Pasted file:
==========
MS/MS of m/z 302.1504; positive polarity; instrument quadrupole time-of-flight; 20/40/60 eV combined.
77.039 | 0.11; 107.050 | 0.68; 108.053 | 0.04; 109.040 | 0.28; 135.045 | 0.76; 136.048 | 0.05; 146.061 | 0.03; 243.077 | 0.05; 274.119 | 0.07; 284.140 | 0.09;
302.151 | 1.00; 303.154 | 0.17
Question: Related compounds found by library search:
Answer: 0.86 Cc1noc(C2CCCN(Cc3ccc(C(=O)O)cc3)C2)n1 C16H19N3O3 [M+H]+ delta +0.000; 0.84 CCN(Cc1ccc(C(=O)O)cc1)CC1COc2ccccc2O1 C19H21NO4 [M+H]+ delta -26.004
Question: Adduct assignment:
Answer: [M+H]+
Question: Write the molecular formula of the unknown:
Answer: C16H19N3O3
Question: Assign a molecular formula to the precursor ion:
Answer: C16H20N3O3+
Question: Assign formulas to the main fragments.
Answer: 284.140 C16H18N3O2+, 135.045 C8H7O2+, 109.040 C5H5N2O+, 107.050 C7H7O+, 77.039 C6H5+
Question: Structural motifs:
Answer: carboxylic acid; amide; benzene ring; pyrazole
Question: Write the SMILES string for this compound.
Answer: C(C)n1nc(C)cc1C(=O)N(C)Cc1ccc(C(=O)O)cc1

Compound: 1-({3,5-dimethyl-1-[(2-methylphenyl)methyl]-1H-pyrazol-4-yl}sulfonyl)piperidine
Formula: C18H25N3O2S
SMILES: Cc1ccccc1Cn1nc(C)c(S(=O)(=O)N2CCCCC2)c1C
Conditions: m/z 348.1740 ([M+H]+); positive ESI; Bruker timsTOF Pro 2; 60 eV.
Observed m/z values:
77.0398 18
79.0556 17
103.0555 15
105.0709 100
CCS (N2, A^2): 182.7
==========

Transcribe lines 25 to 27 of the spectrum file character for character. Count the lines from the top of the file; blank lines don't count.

103.0555 15
105.0709 100
CCS (N2, A^2): 182.7